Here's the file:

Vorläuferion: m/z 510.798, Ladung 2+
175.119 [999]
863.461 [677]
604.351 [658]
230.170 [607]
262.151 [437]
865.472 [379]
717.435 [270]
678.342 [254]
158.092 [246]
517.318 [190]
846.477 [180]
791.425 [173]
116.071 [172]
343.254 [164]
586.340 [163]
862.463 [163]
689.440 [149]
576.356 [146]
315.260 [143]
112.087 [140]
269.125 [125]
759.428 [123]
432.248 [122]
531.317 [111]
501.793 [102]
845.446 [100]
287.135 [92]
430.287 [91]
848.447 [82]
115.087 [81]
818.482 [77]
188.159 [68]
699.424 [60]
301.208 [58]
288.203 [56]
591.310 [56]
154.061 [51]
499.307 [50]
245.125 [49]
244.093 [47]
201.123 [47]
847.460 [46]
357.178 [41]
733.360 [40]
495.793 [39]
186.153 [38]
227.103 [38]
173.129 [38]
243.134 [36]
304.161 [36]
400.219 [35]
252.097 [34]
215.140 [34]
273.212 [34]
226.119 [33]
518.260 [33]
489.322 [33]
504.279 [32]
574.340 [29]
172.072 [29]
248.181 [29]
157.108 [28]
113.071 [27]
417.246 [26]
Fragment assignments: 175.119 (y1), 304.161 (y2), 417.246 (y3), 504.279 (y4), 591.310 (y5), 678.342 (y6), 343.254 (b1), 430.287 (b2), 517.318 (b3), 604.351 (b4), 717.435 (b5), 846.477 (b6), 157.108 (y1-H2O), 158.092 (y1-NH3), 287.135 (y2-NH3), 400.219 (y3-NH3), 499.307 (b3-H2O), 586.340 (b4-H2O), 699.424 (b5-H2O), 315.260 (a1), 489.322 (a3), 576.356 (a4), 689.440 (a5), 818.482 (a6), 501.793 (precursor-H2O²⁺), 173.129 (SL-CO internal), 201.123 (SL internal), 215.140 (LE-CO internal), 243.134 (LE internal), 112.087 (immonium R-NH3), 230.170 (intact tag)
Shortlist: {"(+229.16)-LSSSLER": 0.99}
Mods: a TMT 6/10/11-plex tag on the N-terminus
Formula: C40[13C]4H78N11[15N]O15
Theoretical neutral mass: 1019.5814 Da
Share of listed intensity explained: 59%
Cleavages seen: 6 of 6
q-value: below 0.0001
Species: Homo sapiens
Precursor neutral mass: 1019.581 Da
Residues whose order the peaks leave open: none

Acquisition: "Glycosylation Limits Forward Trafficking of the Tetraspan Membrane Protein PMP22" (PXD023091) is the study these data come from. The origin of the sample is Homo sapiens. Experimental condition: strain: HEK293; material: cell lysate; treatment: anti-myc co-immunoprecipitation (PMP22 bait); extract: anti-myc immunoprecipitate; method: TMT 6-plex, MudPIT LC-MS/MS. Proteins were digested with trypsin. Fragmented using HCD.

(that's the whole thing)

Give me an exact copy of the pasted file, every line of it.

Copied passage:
Vorläuferion: m/z 510.798, Ladung 2+
175.119 [999]
863.461 [677]
604.351 [658]
230.170 [607]
262.151 [437]
865.472 [379]
717.435 [270]
678.342 [254]
158.092 [246]
517.318 [190]
846.477 [180]
791.425 [173]
116.071 [172]
343.254 [164]
586.340 [163]
862.463 [163]
689.440 [149]
576.356 [146]
315.260 [143]
112.087 [140]
269.125 [125]
759.428 [123]
432.248 [122]
531.317 [111]
501.793 [102]
845.446 [100]
287.135 [92]
430.287 [91]
848.447 [82]
115.087 [81]
818.482 [77]
188.159 [68]
699.424 [60]
301.208 [58]
288.203 [56]
591.310 [56]
154.061 [51]
499.307 [50]
245.125 [49]
244.093 [47]
201.123 [47]
847.460 [46]
357.178 [41]
733.360 [40]
495.793 [39]
186.153 [38]
227.103 [38]
173.129 [38]
243.134 [36]
304.161 [36]
400.219 [35]
252.097 [34]
215.140 [34]
273.212 [34]
226.119 [33]
518.260 [33]
489.322 [33]
504.279 [32]
574.340 [29]
172.072 [29]
248.181 [29]
157.108 [28]
113.071 [27]
417.246 [26]
Fragment assignments: 175.119 (y1), 304.161 (y2), 417.246 (y3), 504.279 (y4), 591.310 (y5), 678.342 (y6), 343.254 (b1), 430.287 (b2), 517.318 (b3), 604.351 (b4), 717.435 (b5), 846.477 (b6), 157.108 (y1-H2O), 158.092 (y1-NH3), 287.135 (y2-NH3), 400.219 (y3-NH3), 499.307 (b3-H2O), 586.340 (b4-H2O), 699.424 (b5-H2O), 315.260 (a1), 489.322 (a3), 576.356 (a4), 689.440 (a5), 818.482 (a6), 501.793 (precursor-H2O²⁺), 173.129 (SL-CO internal), 201.123 (SL internal), 215.140 (LE-CO internal), 243.134 (LE internal), 112.087 (immonium R-NH3), 230.170 (intact tag)
Shortlist: {"(+229.16)-LSSSLER": 0.99}
Mods: a TMT 6/10/11-plex tag on the N-terminus
Formula: C40[13C]4H78N11[15N]O15
Theoretical neutral mass: 1019.5814 Da
Share of listed intensity explained: 59%
Cleavages seen: 6 of 6
q-value: below 0.0001
Species: Homo sapiens
Precursor neutral mass: 1019.581 Da
Residues whose order the peaks leave open: none

Acquisition: "Glycosylation Limits Forward Trafficking of the Tetraspan Membrane Protein PMP22" (PXD023091) is the study these data come from. The origin of the sample is Homo sapiens. Experimental condition: strain: HEK293; material: cell lysate; treatment: anti-myc co-immunoprecipitation (PMP22 bait); extract: anti-myc immunoprecipitate; method: TMT 6-plex, MudPIT LC-MS/MS. Proteins were digested with trypsin. Fragmented using HCD.